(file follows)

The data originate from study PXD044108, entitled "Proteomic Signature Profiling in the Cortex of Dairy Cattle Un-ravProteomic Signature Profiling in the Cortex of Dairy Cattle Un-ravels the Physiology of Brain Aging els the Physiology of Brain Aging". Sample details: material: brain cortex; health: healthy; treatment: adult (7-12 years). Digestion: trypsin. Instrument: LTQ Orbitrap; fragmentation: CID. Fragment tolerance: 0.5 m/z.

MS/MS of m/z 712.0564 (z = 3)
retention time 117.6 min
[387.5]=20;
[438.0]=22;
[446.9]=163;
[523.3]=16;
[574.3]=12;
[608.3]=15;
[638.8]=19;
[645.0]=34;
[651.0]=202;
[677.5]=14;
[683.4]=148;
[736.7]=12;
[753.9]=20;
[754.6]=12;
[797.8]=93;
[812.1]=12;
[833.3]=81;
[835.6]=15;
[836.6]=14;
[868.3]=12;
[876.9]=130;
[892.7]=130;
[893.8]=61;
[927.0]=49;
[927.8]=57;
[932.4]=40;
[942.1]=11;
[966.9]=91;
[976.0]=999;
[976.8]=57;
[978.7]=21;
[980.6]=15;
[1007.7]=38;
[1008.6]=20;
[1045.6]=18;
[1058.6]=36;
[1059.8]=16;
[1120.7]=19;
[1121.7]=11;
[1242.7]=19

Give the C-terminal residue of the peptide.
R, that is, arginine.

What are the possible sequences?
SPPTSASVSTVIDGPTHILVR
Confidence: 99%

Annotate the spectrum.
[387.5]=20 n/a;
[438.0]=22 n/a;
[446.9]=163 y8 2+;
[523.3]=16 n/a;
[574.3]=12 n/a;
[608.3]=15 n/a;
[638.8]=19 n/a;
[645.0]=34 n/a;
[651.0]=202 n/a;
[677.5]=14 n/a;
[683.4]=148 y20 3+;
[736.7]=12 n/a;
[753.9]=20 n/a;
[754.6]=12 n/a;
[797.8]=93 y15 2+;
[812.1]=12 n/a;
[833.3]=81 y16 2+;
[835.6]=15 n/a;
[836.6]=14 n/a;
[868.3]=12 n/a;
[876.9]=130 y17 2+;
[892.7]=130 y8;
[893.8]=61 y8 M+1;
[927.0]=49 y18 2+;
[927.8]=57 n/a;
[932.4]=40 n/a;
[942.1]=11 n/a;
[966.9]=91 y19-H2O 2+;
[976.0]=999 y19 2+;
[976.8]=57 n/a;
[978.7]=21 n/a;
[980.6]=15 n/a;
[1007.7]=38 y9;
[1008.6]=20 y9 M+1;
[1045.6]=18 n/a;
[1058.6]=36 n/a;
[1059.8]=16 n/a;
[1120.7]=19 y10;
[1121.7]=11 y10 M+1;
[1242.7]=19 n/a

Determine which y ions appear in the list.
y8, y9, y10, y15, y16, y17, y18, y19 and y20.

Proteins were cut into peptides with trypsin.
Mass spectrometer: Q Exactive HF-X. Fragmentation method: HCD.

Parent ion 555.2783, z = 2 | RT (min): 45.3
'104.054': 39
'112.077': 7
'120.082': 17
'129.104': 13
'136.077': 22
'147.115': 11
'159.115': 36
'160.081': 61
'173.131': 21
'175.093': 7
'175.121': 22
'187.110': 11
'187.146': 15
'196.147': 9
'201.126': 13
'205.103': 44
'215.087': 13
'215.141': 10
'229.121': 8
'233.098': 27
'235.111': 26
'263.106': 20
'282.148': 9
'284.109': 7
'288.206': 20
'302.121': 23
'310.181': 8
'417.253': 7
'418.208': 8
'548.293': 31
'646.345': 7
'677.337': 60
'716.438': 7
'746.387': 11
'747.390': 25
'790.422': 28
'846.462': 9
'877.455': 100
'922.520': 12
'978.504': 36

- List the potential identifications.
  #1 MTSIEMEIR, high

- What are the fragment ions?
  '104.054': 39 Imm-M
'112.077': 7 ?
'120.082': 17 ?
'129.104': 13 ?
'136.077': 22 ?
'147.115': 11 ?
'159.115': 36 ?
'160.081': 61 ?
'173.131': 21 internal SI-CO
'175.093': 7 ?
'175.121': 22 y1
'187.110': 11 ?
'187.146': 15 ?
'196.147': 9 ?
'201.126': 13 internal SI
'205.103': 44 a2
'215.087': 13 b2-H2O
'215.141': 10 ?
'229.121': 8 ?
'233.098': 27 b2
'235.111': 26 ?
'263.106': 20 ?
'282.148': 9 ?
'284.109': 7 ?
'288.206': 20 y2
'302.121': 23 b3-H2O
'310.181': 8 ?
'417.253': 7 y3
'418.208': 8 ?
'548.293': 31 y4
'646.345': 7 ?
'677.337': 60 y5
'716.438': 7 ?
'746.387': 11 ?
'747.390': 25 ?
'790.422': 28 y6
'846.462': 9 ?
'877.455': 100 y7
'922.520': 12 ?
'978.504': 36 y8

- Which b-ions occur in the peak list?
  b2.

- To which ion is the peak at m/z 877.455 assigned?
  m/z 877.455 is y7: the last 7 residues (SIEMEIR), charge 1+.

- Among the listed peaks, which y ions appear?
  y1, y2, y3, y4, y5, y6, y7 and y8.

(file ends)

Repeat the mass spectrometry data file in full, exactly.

The data originate from study PXD044108, entitled "Proteomic Signature Profiling in the Cortex of Dairy Cattle Un-ravProteomic Signature Profiling in the Cortex of Dairy Cattle Un-ravels the Physiology of Brain Aging els the Physiology of Brain Aging". Sample details: material: brain cortex; health: healthy; treatment: adult (7-12 years). Digestion: trypsin. Instrument: LTQ Orbitrap; fragmentation: CID. Fragment tolerance: 0.5 m/z.

MS/MS of m/z 712.0564 (z = 3)
retention time 117.6 min
[387.5]=20;
[438.0]=22;
[446.9]=163;
[523.3]=16;
[574.3]=12;
[608.3]=15;
[638.8]=19;
[645.0]=34;
[651.0]=202;
[677.5]=14;
[683.4]=148;
[736.7]=12;
[753.9]=20;
[754.6]=12;
[797.8]=93;
[812.1]=12;
[833.3]=81;
[835.6]=15;
[836.6]=14;
[868.3]=12;
[876.9]=130;
[892.7]=130;
[893.8]=61;
[927.0]=49;
[927.8]=57;
[932.4]=40;
[942.1]=11;
[966.9]=91;
[976.0]=999;
[976.8]=57;
[978.7]=21;
[980.6]=15;
[1007.7]=38;
[1008.6]=20;
[1045.6]=18;
[1058.6]=36;
[1059.8]=16;
[1120.7]=19;
[1121.7]=11;
[1242.7]=19

Give the C-terminal residue of the peptide.
R, that is, arginine.

What are the possible sequences?
SPPTSASVSTVIDGPTHILVR
Confidence: 99%

Annotate the spectrum.
[387.5]=20 n/a;
[438.0]=22 n/a;
[446.9]=163 y8 2+;
[523.3]=16 n/a;
[574.3]=12 n/a;
[608.3]=15 n/a;
[638.8]=19 n/a;
[645.0]=34 n/a;
[651.0]=202 n/a;
[677.5]=14 n/a;
[683.4]=148 y20 3+;
[736.7]=12 n/a;
[753.9]=20 n/a;
[754.6]=12 n/a;
[797.8]=93 y15 2+;
[812.1]=12 n/a;
[833.3]=81 y16 2+;
[835.6]=15 n/a;
[836.6]=14 n/a;
[868.3]=12 n/a;
[876.9]=130 y17 2+;
[892.7]=130 y8;
[893.8]=61 y8 M+1;
[927.0]=49 y18 2+;
[927.8]=57 n/a;
[932.4]=40 n/a;
[942.1]=11 n/a;
[966.9]=91 y19-H2O 2+;
[976.0]=999 y19 2+;
[976.8]=57 n/a;
[978.7]=21 n/a;
[980.6]=15 n/a;
[1007.7]=38 y9;
[1008.6]=20 y9 M+1;
[1045.6]=18 n/a;
[1058.6]=36 n/a;
[1059.8]=16 n/a;
[1120.7]=19 y10;
[1121.7]=11 y10 M+1;
[1242.7]=19 n/a

Determine which y ions appear in the list.
y8, y9, y10, y15, y16, y17, y18, y19 and y20.

Proteins were cut into peptides with trypsin.
Mass spectrometer: Q Exactive HF-X. Fragmentation method: HCD.

Parent ion 555.2783, z = 2 | RT (min): 45.3
'104.054': 39
'112.077': 7
'120.082': 17
'129.104': 13
'136.077': 22
'147.115': 11
'159.115': 36
'160.081': 61
'173.131': 21
'175.093': 7
'175.121': 22
'187.110': 11
'187.146': 15
'196.147': 9
'201.126': 13
'205.103': 44
'215.087': 13
'215.141': 10
'229.121': 8
'233.098': 27
'235.111': 26
'263.106': 20
'282.148': 9
'284.109': 7
'288.206': 20
'302.121': 23
'310.181': 8
'417.253': 7
'418.208': 8
'548.293': 31
'646.345': 7
'677.337': 60
'716.438': 7
'746.387': 11
'747.390': 25
'790.422': 28
'846.462': 9
'877.455': 100
'922.520': 12
'978.504': 36

- List the potential identifications.
  #1 MTSIEMEIR, high

- What are the fragment ions?
  '104.054': 39 Imm-M
'112.077': 7 ?
'120.082': 17 ?
'129.104': 13 ?
'136.077': 22 ?
'147.115': 11 ?
'159.115': 36 ?
'160.081': 61 ?
'173.131': 21 internal SI-CO
'175.093': 7 ?
'175.121': 22 y1
'187.110': 11 ?
'187.146': 15 ?
'196.147': 9 ?
'201.126': 13 internal SI
'205.103': 44 a2
'215.087': 13 b2-H2O
'215.141': 10 ?
'229.121': 8 ?
'233.098': 27 b2
'235.111': 26 ?
'263.106': 20 ?
'282.148': 9 ?
'284.109': 7 ?
'288.206': 20 y2
'302.121': 23 b3-H2O
'310.181': 8 ?
'417.253': 7 y3
'418.208': 8 ?
'548.293': 31 y4
'646.345': 7 ?
'677.337': 60 y5
'716.438': 7 ?
'746.387': 11 ?
'747.390': 25 ?
'790.422': 28 y6
'846.462': 9 ?
'877.455': 100 y7
'922.520': 12 ?
'978.504': 36 y8

- Which b-ions occur in the peak list?
  b2.

- To which ion is the peak at m/z 877.455 assigned?
  m/z 877.455 is y7: the last 7 residues (SIEMEIR), charge 1+.

- Among the listed peaks, which y ions appear?
  y1, y2, y3, y4, y5, y6, y7 and y8.